This piece is the final one, as well as my art final, for my Intersections of Human Nature series – at least for this semester!
These past few weeks have truly been an adventure as I explored integrating human forms, faces, into other natural ones – landscapes. When I tentatively and carefully started this process I began by painting landscapes. Then, I repeated the landscape, and integrated human faces within them. In my next piece, I refined that process. But in this last one – I flipped the process. Instead of turning escapes in portraits, in this final piece turned a portrait into a landscape.
This piece is a based off of a photo of me – though it is not a self portrait. Thought there are element or features within the portrait that look like me, that is not the goal. Having this broader goal helped keep the painting loose through-out the process, and help me stay unattached. The figure in this painting is looking up to the heavens, mouth agape, and eyes shining with remnants of tears near the eyelid. I hoped to paint a portrait of amwoman distraught – almost like ‘mother nature’ being distraught in the destruction and apathy towards her in humanity’s irresponsible actions (that also hurts humans, which are a part of nature). I played with the idea of basing it off the famous Pieta sculpture, but decided not to in order to avoid any theological disputes or arguments -which would not be the focuses of this painting – though environmental theology is important to me. And so, instead, it is based on me, as I look distraught and hopeless towards the heavens for an answer to these problems that we face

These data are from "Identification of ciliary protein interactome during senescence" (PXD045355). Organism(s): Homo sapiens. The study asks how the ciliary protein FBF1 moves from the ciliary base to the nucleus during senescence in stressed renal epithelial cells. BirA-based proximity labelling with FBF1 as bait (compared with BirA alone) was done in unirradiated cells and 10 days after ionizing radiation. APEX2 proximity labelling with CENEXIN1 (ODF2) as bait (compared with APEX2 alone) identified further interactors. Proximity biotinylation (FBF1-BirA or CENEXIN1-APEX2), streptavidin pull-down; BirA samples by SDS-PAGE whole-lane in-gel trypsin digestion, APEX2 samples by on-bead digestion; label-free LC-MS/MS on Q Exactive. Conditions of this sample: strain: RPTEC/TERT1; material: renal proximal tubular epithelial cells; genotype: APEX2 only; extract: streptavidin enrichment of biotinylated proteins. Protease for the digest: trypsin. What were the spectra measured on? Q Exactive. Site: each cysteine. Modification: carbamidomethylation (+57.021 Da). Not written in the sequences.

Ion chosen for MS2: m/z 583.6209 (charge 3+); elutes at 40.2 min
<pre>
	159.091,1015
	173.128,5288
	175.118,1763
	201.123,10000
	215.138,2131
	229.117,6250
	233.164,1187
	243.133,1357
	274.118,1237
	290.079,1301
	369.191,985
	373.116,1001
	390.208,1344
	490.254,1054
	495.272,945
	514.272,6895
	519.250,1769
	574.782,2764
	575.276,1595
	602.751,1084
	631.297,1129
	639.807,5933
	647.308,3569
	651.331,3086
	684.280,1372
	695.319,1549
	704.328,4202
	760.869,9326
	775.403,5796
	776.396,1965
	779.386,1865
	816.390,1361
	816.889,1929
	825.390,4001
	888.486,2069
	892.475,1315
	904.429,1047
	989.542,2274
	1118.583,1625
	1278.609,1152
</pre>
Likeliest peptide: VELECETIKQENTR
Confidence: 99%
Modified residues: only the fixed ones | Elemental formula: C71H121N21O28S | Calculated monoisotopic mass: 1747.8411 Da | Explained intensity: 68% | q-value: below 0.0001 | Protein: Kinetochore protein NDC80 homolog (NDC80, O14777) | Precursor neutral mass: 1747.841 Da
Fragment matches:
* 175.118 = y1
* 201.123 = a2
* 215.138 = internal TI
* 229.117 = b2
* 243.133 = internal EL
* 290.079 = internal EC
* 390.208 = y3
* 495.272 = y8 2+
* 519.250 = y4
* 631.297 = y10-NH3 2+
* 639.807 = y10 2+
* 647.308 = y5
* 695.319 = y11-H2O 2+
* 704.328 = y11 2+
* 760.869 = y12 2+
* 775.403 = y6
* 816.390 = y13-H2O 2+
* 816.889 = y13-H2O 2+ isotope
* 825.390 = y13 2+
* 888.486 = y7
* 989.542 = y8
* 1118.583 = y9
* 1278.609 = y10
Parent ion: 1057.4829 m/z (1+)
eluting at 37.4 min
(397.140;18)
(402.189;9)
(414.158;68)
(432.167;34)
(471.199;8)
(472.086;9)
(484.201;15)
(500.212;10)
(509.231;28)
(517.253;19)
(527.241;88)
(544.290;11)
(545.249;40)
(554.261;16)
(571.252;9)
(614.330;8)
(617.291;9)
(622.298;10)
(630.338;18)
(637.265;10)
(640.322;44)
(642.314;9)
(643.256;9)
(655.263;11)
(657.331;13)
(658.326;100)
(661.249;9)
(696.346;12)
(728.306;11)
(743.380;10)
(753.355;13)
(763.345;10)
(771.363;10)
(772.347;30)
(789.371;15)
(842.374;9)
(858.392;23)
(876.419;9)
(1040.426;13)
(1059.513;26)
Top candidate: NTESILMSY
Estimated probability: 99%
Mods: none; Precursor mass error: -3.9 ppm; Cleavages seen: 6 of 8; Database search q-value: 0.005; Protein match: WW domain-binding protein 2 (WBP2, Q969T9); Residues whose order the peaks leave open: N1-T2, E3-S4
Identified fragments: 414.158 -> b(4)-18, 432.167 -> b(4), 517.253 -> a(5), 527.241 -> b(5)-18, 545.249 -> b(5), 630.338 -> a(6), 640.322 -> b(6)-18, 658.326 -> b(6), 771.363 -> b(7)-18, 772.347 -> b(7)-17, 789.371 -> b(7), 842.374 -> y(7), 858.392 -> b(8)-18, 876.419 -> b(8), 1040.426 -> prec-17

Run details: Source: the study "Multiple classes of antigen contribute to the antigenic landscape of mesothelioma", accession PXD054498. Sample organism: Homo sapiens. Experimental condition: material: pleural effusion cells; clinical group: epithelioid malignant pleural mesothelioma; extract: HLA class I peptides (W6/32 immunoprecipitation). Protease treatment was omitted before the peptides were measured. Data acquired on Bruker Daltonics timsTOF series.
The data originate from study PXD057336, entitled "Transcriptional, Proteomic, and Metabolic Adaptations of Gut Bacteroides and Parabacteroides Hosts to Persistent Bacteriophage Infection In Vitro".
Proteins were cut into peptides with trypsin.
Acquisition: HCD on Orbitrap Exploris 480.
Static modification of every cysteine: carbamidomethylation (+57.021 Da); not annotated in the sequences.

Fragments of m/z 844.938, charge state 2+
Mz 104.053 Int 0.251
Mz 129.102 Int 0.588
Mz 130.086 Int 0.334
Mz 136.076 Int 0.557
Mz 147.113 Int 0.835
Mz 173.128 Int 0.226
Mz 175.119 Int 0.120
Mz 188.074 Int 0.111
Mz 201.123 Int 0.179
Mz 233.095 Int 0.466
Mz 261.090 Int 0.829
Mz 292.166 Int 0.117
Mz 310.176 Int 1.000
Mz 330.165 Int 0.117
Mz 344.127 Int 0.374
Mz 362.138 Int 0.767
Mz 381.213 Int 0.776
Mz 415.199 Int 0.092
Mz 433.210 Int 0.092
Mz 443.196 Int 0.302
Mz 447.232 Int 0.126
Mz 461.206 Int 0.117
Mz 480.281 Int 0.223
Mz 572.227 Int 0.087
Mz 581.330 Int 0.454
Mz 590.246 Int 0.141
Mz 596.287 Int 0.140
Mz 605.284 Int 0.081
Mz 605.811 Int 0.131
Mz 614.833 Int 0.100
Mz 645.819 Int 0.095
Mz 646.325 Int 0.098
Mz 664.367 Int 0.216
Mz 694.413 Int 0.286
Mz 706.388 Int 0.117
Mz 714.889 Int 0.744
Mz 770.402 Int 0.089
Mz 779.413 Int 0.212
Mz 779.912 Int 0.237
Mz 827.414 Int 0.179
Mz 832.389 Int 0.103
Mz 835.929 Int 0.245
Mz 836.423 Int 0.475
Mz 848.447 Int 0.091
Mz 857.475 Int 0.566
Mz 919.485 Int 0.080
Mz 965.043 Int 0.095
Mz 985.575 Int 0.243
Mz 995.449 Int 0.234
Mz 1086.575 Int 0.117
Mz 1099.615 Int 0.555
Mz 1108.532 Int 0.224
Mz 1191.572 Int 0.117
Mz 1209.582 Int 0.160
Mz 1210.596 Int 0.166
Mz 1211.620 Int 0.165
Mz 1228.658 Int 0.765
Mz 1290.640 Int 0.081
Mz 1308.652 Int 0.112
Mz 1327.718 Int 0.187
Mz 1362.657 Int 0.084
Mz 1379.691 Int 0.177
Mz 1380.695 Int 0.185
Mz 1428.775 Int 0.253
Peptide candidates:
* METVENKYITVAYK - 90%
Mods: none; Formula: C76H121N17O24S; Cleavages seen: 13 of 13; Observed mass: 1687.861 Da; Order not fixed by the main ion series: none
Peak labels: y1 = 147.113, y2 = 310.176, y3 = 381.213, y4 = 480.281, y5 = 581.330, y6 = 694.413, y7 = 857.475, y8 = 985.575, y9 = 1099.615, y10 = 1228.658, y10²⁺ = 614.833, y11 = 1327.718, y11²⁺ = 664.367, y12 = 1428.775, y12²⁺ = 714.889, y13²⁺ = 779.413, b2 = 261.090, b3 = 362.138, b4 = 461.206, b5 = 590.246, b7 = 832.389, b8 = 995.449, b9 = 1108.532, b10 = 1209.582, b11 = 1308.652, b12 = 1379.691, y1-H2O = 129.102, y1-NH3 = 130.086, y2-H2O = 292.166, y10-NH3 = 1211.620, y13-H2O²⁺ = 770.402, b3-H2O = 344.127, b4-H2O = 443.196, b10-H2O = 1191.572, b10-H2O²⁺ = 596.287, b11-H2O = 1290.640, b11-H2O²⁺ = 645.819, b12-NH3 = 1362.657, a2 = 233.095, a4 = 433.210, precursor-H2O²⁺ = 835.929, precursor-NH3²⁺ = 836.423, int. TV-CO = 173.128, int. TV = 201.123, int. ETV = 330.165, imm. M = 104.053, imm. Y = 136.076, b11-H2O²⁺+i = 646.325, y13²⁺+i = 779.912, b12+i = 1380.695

When I proposed this project, I chose to reference a few artists – including Walton Ford. Ford is a printmaker who “blend[s] depictions of nature with historical events and sociopolitical commentary” according the Smithsonian American Art museum. His style is similar to those of traditional natural history painters hundreds of years ago – scientist artists who attempted to let other know about the world before photographs were easily accessible. His pieces, though realistic, are also a bit surreal – a goal for my paintings, especially this one. Here, I’ve painted the background the classic manila yellow and framed the portrait within the piece – similar to how artists did back on the day on (now) yellow-aged paper. Rather than drawing a thick line, as this would distract from the piece, I varied the concentrations and ‘wash’ of the edges.
To express the ‘nature’ aspects, the brighter lighted areas of my reference photo I turned to white stone – in a similar fashion as the Monet inspired cliffs in Zion, and the darker areas into the deep green, blue and reddish hues as I saw in Soberanía. I also added some natural subtleties – with vague tall as well as shrubby green forms reminiscent of trees, and my necklace and shirt reminiscent of rivers.
This was a very fun piece to create, and is definitely one of my favorite pieces, part of one of my favorite series (though it comes close to the Charcoal Portraits of 2014) that I have done thus far – and I am happy over how they all came out.
Here are some process pics:
This is a photo of the completed 3-part series of Intermediate Painting @ St. Norbert College. I am so grateful for this experience – and I hope I can continue it alongside my future adventures.